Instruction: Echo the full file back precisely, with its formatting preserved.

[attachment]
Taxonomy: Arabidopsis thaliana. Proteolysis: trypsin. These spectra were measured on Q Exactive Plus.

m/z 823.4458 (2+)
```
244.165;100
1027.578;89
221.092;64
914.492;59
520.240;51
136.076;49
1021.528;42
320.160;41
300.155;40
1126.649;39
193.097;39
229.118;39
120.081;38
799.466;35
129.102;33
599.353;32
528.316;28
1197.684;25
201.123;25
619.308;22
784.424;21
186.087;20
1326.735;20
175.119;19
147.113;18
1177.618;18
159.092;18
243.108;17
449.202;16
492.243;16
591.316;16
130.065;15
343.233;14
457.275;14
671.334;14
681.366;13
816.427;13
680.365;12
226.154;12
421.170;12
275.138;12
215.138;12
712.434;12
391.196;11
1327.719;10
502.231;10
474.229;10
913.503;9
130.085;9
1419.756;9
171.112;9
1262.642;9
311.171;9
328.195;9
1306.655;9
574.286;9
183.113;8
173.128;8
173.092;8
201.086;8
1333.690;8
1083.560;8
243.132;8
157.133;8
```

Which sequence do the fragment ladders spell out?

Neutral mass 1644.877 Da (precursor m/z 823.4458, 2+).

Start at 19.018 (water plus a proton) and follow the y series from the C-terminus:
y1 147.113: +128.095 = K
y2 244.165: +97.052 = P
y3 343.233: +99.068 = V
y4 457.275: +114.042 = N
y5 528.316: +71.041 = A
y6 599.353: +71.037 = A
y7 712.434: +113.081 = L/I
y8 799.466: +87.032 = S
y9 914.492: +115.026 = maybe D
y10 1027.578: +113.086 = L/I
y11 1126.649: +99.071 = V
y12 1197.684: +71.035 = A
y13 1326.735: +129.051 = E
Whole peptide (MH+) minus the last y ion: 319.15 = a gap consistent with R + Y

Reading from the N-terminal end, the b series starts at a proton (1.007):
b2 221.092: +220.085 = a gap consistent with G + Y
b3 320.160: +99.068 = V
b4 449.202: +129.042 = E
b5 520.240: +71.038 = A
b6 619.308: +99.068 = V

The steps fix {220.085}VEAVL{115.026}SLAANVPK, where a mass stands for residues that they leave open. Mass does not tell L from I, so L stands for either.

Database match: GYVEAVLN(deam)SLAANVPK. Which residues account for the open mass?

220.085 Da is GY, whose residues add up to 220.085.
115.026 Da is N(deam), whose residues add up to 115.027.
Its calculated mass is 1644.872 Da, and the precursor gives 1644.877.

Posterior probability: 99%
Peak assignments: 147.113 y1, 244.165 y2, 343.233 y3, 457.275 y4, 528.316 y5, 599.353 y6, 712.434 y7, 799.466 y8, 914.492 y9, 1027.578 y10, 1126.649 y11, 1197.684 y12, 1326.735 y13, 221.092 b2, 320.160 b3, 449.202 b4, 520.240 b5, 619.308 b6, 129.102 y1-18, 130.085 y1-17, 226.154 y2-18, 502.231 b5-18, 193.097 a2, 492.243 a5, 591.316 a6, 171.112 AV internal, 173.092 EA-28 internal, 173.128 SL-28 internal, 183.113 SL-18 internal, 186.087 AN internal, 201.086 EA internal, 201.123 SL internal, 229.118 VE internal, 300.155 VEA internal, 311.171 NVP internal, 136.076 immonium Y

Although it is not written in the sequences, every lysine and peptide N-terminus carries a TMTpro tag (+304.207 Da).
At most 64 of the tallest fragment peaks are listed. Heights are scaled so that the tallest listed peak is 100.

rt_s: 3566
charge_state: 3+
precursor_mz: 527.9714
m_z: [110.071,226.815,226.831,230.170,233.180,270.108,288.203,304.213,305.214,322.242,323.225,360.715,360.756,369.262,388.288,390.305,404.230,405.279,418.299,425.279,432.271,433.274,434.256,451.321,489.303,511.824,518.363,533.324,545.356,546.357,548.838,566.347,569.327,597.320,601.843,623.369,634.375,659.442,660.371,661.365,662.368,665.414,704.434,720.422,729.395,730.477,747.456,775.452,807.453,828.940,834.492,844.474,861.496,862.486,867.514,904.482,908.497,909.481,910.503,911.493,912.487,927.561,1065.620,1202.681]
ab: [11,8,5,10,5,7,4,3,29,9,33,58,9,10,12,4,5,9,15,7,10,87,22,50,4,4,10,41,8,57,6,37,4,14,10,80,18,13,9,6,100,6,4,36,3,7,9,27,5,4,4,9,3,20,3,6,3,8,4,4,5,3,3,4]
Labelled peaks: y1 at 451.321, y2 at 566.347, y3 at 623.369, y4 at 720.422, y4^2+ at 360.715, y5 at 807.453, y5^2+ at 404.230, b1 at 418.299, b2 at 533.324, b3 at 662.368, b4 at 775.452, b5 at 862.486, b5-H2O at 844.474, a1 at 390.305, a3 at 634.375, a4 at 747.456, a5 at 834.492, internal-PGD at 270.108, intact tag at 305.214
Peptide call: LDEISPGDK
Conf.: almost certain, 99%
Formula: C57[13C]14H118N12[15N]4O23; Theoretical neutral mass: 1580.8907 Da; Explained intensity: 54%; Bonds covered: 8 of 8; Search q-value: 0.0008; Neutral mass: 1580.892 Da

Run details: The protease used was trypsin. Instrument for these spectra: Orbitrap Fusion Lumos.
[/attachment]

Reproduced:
Taxonomy: Arabidopsis thaliana. Proteolysis: trypsin. These spectra were measured on Q Exactive Plus.

m/z 823.4458 (2+)
```
244.165;100
1027.578;89
221.092;64
914.492;59
520.240;51
136.076;49
1021.528;42
320.160;41
300.155;40
1126.649;39
193.097;39
229.118;39
120.081;38
799.466;35
129.102;33
599.353;32
528.316;28
1197.684;25
201.123;25
619.308;22
784.424;21
186.087;20
1326.735;20
175.119;19
147.113;18
1177.618;18
159.092;18
243.108;17
449.202;16
492.243;16
591.316;16
130.065;15
343.233;14
457.275;14
671.334;14
681.366;13
816.427;13
680.365;12
226.154;12
421.170;12
275.138;12
215.138;12
712.434;12
391.196;11
1327.719;10
502.231;10
474.229;10
913.503;9
130.085;9
1419.756;9
171.112;9
1262.642;9
311.171;9
328.195;9
1306.655;9
574.286;9
183.113;8
173.128;8
173.092;8
201.086;8
1333.690;8
1083.560;8
243.132;8
157.133;8
```

Which sequence do the fragment ladders spell out?

Neutral mass 1644.877 Da (precursor m/z 823.4458, 2+).

Start at 19.018 (water plus a proton) and follow the y series from the C-terminus:
y1 147.113: +128.095 = K
y2 244.165: +97.052 = P
y3 343.233: +99.068 = V
y4 457.275: +114.042 = N
y5 528.316: +71.041 = A
y6 599.353: +71.037 = A
y7 712.434: +113.081 = L/I
y8 799.466: +87.032 = S
y9 914.492: +115.026 = maybe D
y10 1027.578: +113.086 = L/I
y11 1126.649: +99.071 = V
y12 1197.684: +71.035 = A
y13 1326.735: +129.051 = E
Whole peptide (MH+) minus the last y ion: 319.15 = a gap consistent with R + Y

Reading from the N-terminal end, the b series starts at a proton (1.007):
b2 221.092: +220.085 = a gap consistent with G + Y
b3 320.160: +99.068 = V
b4 449.202: +129.042 = E
b5 520.240: +71.038 = A
b6 619.308: +99.068 = V

The steps fix {220.085}VEAVL{115.026}SLAANVPK, where a mass stands for residues that they leave open. Mass does not tell L from I, so L stands for either.

Database match: GYVEAVLN(deam)SLAANVPK. Which residues account for the open mass?

220.085 Da is GY, whose residues add up to 220.085.
115.026 Da is N(deam), whose residues add up to 115.027.
Its calculated mass is 1644.872 Da, and the precursor gives 1644.877.

Posterior probability: 99%
Peak assignments: 147.113 y1, 244.165 y2, 343.233 y3, 457.275 y4, 528.316 y5, 599.353 y6, 712.434 y7, 799.466 y8, 914.492 y9, 1027.578 y10, 1126.649 y11, 1197.684 y12, 1326.735 y13, 221.092 b2, 320.160 b3, 449.202 b4, 520.240 b5, 619.308 b6, 129.102 y1-18, 130.085 y1-17, 226.154 y2-18, 502.231 b5-18, 193.097 a2, 492.243 a5, 591.316 a6, 171.112 AV internal, 173.092 EA-28 internal, 173.128 SL-28 internal, 183.113 SL-18 internal, 186.087 AN internal, 201.086 EA internal, 201.123 SL internal, 229.118 VE internal, 300.155 VEA internal, 311.171 NVP internal, 136.076 immonium Y

Although it is not written in the sequences, every lysine and peptide N-terminus carries a TMTpro tag (+304.207 Da).
At most 64 of the tallest fragment peaks are listed. Heights are scaled so that the tallest listed peak is 100.

rt_s: 3566
charge_state: 3+
precursor_mz: 527.9714
m_z: [110.071,226.815,226.831,230.170,233.180,270.108,288.203,304.213,305.214,322.242,323.225,360.715,360.756,369.262,388.288,390.305,404.230,405.279,418.299,425.279,432.271,433.274,434.256,451.321,489.303,511.824,518.363,533.324,545.356,546.357,548.838,566.347,569.327,597.320,601.843,623.369,634.375,659.442,660.371,661.365,662.368,665.414,704.434,720.422,729.395,730.477,747.456,775.452,807.453,828.940,834.492,844.474,861.496,862.486,867.514,904.482,908.497,909.481,910.503,911.493,912.487,927.561,1065.620,1202.681]
ab: [11,8,5,10,5,7,4,3,29,9,33,58,9,10,12,4,5,9,15,7,10,87,22,50,4,4,10,41,8,57,6,37,4,14,10,80,18,13,9,6,100,6,4,36,3,7,9,27,5,4,4,9,3,20,3,6,3,8,4,4,5,3,3,4]
Labelled peaks: y1 at 451.321, y2 at 566.347, y3 at 623.369, y4 at 720.422, y4^2+ at 360.715, y5 at 807.453, y5^2+ at 404.230, b1 at 418.299, b2 at 533.324, b3 at 662.368, b4 at 775.452, b5 at 862.486, b5-H2O at 844.474, a1 at 390.305, a3 at 634.375, a4 at 747.456, a5 at 834.492, internal-PGD at 270.108, intact tag at 305.214
Peptide call: LDEISPGDK
Conf.: almost certain, 99%
Formula: C57[13C]14H118N12[15N]4O23; Theoretical neutral mass: 1580.8907 Da; Explained intensity: 54%; Bonds covered: 8 of 8; Search q-value: 0.0008; Neutral mass: 1580.892 Da

Run details: The protease used was trypsin. Instrument for these spectra: Orbitrap Fusion Lumos.